Vaccination for COVID-19 Triggers NMOSD in Rare Case Study

Patient experienced new-onset NMOSD in his 80s following COVID-19 vaccination

Patricia Inacio, PhD avatar

by Patricia Inacio, PhD |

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Vaccination against SARS-CoV-2, the virus that causes COVID-19, may trigger neuromyelitis optica spectrum disorder (NMOSD), a case report suggests.

The report, “Antibody‐Positive Neuromyelitis Optica Spectrum Disorder After Second COVID‐19 Vaccination: a Case Report,” was published in the journal SN Comprehensive Clinical Medicine.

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Amid the ongoing pandemic, widespread vaccination has been implemented worldwide to mitigate the severity and limit the spread of COVID-19.

While the vaccines have generally been deemed safe and well-tolerated, adverse events can occur. In this study, researchers at St. Michael’s Hospital, at the University of Toronto, describe the case of an 80-year-old man who developed NMOSD following vaccination against SARS-CoV-2.

What were the patient’s symptoms?

The South Asian man was admitted to hospital after a series of falls within two days following his second shot of the BioNTech/Pfizer SARS-CoV-2 vaccine. He also developed difficulties urinating that required catheterization — a procedure where a catheter (flexible tube) is used to drain the bladder and collect urine — accompanied by reduced sensation to vibration, pinpricks, light touch, and temperature.

Clinical examination showed the patient had no fever and his vital signs were stable. Weakness was identified in both legs, but was worse in his left leg.

An MRI scan showed lesions along the cervical and thoracic spine. No demyelination — loss of the protective layer (myelin) that surrounds nerve cells — was detected in the brain.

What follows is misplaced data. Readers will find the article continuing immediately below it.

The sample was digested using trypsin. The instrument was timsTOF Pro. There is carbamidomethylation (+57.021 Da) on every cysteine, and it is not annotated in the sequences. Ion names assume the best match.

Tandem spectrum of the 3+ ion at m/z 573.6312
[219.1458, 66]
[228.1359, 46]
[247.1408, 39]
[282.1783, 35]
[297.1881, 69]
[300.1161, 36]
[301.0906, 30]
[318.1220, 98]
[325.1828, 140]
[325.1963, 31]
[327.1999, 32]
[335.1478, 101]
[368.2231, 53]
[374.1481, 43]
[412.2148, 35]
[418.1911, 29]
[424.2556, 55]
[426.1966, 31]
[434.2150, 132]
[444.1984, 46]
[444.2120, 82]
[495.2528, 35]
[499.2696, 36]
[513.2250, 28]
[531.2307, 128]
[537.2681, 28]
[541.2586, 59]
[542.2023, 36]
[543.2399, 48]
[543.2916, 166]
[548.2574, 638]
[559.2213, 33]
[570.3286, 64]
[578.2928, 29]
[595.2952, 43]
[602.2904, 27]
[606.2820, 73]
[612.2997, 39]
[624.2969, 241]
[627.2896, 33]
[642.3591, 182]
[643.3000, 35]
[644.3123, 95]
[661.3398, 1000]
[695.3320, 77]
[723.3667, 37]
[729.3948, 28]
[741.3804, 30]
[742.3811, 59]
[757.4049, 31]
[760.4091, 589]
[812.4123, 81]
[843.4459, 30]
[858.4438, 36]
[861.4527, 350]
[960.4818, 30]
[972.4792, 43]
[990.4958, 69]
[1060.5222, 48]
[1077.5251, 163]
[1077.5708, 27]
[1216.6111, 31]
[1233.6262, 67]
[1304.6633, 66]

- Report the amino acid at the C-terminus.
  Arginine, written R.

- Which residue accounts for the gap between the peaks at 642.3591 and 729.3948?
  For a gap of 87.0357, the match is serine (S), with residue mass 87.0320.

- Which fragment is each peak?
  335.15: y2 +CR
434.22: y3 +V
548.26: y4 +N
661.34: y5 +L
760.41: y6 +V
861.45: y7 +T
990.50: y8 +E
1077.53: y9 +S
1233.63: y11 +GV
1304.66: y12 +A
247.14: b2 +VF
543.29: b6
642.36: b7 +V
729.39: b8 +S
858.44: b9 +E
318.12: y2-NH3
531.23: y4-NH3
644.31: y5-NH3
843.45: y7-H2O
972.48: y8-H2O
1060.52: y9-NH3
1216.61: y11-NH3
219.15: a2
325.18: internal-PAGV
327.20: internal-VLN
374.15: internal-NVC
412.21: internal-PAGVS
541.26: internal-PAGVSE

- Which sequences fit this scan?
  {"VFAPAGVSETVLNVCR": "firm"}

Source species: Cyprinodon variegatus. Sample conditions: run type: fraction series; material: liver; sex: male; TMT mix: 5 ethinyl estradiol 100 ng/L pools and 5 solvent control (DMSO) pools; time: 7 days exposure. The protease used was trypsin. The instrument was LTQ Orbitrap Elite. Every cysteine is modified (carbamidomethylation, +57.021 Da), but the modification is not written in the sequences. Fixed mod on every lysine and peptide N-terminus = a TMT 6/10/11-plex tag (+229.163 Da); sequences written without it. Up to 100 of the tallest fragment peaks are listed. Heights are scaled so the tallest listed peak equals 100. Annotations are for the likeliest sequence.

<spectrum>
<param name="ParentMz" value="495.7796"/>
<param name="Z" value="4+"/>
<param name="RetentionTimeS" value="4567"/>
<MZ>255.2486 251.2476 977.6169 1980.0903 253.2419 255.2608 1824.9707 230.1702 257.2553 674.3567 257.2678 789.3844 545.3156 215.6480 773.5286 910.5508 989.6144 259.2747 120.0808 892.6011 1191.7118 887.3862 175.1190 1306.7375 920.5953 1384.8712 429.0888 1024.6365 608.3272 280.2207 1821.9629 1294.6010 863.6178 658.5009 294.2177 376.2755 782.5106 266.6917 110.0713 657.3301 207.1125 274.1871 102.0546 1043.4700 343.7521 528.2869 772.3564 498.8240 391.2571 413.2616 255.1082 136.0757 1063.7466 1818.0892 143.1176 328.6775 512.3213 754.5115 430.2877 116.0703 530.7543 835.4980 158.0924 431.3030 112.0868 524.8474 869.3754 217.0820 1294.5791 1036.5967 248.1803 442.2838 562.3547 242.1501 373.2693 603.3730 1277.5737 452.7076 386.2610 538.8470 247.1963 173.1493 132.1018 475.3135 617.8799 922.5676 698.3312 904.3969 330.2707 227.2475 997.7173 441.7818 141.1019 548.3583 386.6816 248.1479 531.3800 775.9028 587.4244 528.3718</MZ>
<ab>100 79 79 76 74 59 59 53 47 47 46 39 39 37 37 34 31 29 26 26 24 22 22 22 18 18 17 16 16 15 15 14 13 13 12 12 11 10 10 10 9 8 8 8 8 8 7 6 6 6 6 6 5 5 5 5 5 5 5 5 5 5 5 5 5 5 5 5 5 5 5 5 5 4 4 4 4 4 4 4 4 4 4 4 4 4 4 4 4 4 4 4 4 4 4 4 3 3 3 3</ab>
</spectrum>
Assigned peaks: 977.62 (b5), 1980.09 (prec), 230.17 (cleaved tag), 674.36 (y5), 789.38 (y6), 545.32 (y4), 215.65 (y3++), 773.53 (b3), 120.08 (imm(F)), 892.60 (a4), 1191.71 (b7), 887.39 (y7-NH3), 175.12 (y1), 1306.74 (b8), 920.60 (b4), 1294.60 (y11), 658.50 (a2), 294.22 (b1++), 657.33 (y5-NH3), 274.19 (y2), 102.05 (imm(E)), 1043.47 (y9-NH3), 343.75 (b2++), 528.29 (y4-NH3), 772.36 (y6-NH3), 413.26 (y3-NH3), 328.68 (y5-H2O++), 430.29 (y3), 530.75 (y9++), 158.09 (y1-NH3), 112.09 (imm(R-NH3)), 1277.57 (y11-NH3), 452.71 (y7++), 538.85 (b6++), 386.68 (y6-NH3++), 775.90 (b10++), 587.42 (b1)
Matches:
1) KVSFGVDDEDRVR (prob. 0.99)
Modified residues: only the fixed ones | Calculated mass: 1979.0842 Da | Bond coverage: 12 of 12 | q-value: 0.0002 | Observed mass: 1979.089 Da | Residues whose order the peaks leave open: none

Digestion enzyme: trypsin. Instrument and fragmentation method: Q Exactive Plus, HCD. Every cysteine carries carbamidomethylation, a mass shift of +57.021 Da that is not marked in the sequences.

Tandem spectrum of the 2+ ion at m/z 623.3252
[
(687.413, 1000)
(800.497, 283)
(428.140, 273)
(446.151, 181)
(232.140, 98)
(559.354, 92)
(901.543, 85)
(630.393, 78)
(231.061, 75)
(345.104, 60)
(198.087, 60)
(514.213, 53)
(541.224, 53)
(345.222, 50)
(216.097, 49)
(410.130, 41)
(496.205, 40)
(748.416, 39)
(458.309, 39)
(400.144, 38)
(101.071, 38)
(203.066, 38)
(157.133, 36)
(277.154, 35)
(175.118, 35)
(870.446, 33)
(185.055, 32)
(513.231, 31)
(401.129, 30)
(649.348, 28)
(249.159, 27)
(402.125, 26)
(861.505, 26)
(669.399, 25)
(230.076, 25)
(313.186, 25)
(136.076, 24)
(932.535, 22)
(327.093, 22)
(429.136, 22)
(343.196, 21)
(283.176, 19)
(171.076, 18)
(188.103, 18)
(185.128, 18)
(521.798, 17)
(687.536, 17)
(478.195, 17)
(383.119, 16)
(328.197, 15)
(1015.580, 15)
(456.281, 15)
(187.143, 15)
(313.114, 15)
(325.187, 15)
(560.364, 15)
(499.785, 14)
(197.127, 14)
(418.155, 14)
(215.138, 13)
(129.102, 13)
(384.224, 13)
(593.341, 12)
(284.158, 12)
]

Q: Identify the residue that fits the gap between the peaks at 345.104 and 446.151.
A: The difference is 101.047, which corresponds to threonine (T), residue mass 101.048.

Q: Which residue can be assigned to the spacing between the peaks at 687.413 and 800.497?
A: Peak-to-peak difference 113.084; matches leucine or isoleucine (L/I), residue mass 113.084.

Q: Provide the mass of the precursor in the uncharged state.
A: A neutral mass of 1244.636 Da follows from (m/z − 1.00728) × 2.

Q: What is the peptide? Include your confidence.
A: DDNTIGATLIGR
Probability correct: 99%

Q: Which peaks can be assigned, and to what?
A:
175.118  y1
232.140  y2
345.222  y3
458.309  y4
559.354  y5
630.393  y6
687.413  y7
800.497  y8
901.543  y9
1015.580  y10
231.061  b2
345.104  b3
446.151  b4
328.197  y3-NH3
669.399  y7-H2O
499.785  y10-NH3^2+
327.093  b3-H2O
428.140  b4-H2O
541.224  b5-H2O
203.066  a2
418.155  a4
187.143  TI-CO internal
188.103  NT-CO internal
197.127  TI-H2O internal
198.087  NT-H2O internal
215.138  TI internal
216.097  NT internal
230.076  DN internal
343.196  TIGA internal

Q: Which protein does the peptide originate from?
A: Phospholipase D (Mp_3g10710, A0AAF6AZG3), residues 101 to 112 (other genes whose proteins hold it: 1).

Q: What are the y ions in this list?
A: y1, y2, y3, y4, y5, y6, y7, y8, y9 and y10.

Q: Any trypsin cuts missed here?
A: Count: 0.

Blood analysis revealed he was positive for anti-aquaporin-4 (AQP4) and anti-myelin oligodendrocyte glycoprotein (MOG) antibodies. Anti-AQP4 antibodies are found in about 70% of NMOSD patients, whereas anti-MOG antibodies cause a condition called MOG antibody disease.

Also, the levels of C-reactive protein, a marker of general inflammation, were mildly elevated.

Analysis of the patient’s cerebrospinal fluid (the fluid surrounding the brain and spinal cord) revealed high levels of immune cells called lymphocytes, a sign of inflammation.

Further exams revealed no signs of rheumatological or infectious diseases, and CT scans of the chest, abdomen, and pelvis were negative for tumors or infections.

Based on the clinical evidence, the man was diagnosed with AQP4 antibody-positive NMOSD.

He received a three-day infusion with a high dose of the anti-inflammatory methylprednisolone. He experienced a mild lessening of his urinary problems and left leg weakness.

He then underwent five sessions of plasma exchange, a procedure that involves replacing a person’s blood plasma. The process seeks to remove self-reacting antibodies from the blood.

Following treatment, the patient showed improvement in his legs. Blood tests revealed he was no longer positive for anti-MOG antibodies.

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“In retrospect, the initial positive MOG antibodies were felt to be falsely positive,” the researchers wrote.

The patient continued to receive daily treatment with the steroid prednisone, and began the immunosuppressant mycophenolate mofetil (sold as CellCept). The steroid was slowly tapered off.

At a three-month follow-up visit, the patient reported no new symptoms and that he continued to improve.

“Although rare, our patient presented with new-onset NMOSD in his 80s following COVID-19 vaccination,” the researchers wrote.

“As such, it is relevant to consider AQP4 testing in those presenting with a post-vaccination myelitis [inflammation of the spine], regardless of age,” they concluded. “Ongoing vaccine surveillance and research are needed to understand the risk of NMOSD post-COVID-19 vaccinations further.”